What filter can I use for a B&W shot to look 1950 ish? at DVinfo.net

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Old September 28th, 2010, 11:44 AM   #1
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What filter can I use for a B&W shot to look 1950 ish?

Good afternoon!
I have CS5. I would like to take a clip, turn it to Black and White and add a filter to make it look a little bit older, like it was shot back in the 50's. Can anyone tell me what effect or filter to use in Premiere or After Effects? I have some experience with both.

Thank you,
Art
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Old September 28th, 2010, 08:08 PM   #2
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Hi Art. In AE or Premiere have a try with Tint, Noise (you have to set amount) and Shadow/Highlights. There's also Dust & Scratches (and maybe even create a vignette) if you want to go the whole hog. Hope that helps.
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Old September 28th, 2010, 08:15 PM   #3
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I checked into Dust & Scratches... it's actually designed to remove them, not add them in....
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Old September 28th, 2010, 08:36 PM   #4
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Either use the image filters as mentioned above or invest in Magic Bullet or Boris Continuum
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Old September 28th, 2010, 08:56 PM   #5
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Hi Adam, yes you are absolutely right it is designed to remove them but if you add them after the other effects it brings a bit of a soft bloom to the image.That's my story anyway:-)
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Old September 28th, 2010, 09:03 PM   #6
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Yeah, that makes sense.

But that raises an interesting question. I assumed that Art wants it to look old and degraded, but actually many of the older B&W films (especially from the 30s and 40s) were shot on Nitrate stock, which gave this incredible crisp, clear, deep, sharp image. Not degraded or soft at all. So that would require exactly the opposite treatment of what I was first thinking of.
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Old September 29th, 2010, 01:53 PM   #7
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All good things to try. I wanted to practice but I didn't know where to start and what order. I have a scene where employees of a company are drab, malcontent and wearing outdated clothes. By the end, they are happy, productive and modern, like a before and after. These ideas will help visually show the difference, hopefully in a humorous way. I'll play around with these. Thanks for helping!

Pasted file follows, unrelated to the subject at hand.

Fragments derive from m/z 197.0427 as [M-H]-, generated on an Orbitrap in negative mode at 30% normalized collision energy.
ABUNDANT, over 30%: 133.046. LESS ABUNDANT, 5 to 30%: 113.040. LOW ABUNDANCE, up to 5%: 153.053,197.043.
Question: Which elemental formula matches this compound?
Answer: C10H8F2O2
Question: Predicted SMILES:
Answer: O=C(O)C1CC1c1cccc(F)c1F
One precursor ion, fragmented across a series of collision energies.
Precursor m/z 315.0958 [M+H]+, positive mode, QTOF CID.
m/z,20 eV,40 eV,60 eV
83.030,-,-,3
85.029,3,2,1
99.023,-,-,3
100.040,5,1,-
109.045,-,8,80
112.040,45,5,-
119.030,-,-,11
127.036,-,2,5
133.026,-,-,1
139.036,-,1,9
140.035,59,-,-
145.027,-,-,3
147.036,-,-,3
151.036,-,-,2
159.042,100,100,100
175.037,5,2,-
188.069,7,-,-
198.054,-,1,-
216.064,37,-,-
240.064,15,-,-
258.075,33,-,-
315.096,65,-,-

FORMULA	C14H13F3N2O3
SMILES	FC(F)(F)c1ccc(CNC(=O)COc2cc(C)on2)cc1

Art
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Old September 29th, 2010, 11:25 PM   #8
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Have used Natress plugins for a few years now and there are a lot of great film looks. I find most of them too subtle in a comedic setting but there are a few that are dead on for 8mm film degradation looks. Might fit the bill but not sure if they are available for Adobe as I use them in FCP.
Agree that well-shot 16mm and larger film from the 50's looks fantastic when it's been cared for and properly transferred.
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Old September 30th, 2010, 01:28 PM   #9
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+1 on Magic Bullet Looks for this. You can add and vary the degree of dust, scratches, spots, gate weave and grain. It can look very close to vintage if you spend some time with it. The trick is not to over do any of these if you want it to look authentic. Along with that though you may wish to play with exposure and filters to emulate the film stock qualities of the day. There was a variety of quality just as is there is today but you can keep it razor sharp like a good film noir crime drama or soften it up and blow out the highlights for something that looks a little more low budget from the era. Lots of fun whatever you choose to do......
If you don't have a lot of this vintage work filed away in your head already just watch a lot and find looks that appeal to you.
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Old October 1st, 2010, 09:16 AM   #10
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Ok.
Robert, I quickly looked but I don't think Natress works with Adobe. Thanks anyway. Steve, at my age, everything stored away in my head is vintage! Looks like it's working with a little bit of noise in Premiere.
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Old October 1st, 2010, 11:10 AM   #11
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LOL, you're not alone there Art!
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Old October 3rd, 2010, 01:55 AM   #12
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Have a look here: AnyFX Effects & Transitions for Premiere and Vegas | Pixelan Software

Any FX has a number of presets for different film stock, like various photographic film rolls from Agfa, Fuji and Kodak that allow an easy way to simulate old B&W photos. For $ 29 it is peanuts.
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Old October 5th, 2010, 03:49 PM   #13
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Not bad! and the examples they give are nice too.
Art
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Old October 5th, 2010, 08:24 PM   #14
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I hasn't been mentioned yet but Cineform's First Light has some really nice black and white and old film effects. This would be my choice for a project like this.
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